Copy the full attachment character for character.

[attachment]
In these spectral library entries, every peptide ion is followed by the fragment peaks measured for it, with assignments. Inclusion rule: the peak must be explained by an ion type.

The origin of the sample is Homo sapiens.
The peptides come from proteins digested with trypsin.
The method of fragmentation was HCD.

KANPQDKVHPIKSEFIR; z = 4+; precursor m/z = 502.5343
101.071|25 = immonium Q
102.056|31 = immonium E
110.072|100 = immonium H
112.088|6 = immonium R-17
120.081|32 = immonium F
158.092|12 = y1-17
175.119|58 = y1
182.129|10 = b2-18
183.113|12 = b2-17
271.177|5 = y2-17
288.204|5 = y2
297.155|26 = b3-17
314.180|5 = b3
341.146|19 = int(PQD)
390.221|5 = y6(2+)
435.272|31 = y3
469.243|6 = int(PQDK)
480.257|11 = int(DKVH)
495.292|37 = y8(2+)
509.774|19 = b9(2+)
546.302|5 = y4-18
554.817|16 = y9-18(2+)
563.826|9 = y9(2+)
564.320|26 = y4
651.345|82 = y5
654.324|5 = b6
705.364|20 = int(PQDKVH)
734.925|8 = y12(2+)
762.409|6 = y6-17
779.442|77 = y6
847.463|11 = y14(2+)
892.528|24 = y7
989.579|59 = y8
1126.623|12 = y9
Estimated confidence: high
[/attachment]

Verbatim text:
In these spectral library entries, every peptide ion is followed by the fragment peaks measured for it, with assignments. Inclusion rule: the peak must be explained by an ion type.

The origin of the sample is Homo sapiens.
The peptides come from proteins digested with trypsin.
The method of fragmentation was HCD.

KANPQDKVHPIKSEFIR; z = 4+; precursor m/z = 502.5343
101.071|25 = immonium Q
102.056|31 = immonium E
110.072|100 = immonium H
112.088|6 = immonium R-17
120.081|32 = immonium F
158.092|12 = y1-17
175.119|58 = y1
182.129|10 = b2-18
183.113|12 = b2-17
271.177|5 = y2-17
288.204|5 = y2
297.155|26 = b3-17
314.180|5 = b3
341.146|19 = int(PQD)
390.221|5 = y6(2+)
435.272|31 = y3
469.243|6 = int(PQDK)
480.257|11 = int(DKVH)
495.292|37 = y8(2+)
509.774|19 = b9(2+)
546.302|5 = y4-18
554.817|16 = y9-18(2+)
563.826|9 = y9(2+)
564.320|26 = y4
651.345|82 = y5
654.324|5 = b6
705.364|20 = int(PQDKVH)
734.925|8 = y12(2+)
762.409|6 = y6-17
779.442|77 = y6
847.463|11 = y14(2+)
892.528|24 = y7
989.579|59 = y8
1126.623|12 = y9
Estimated confidence: high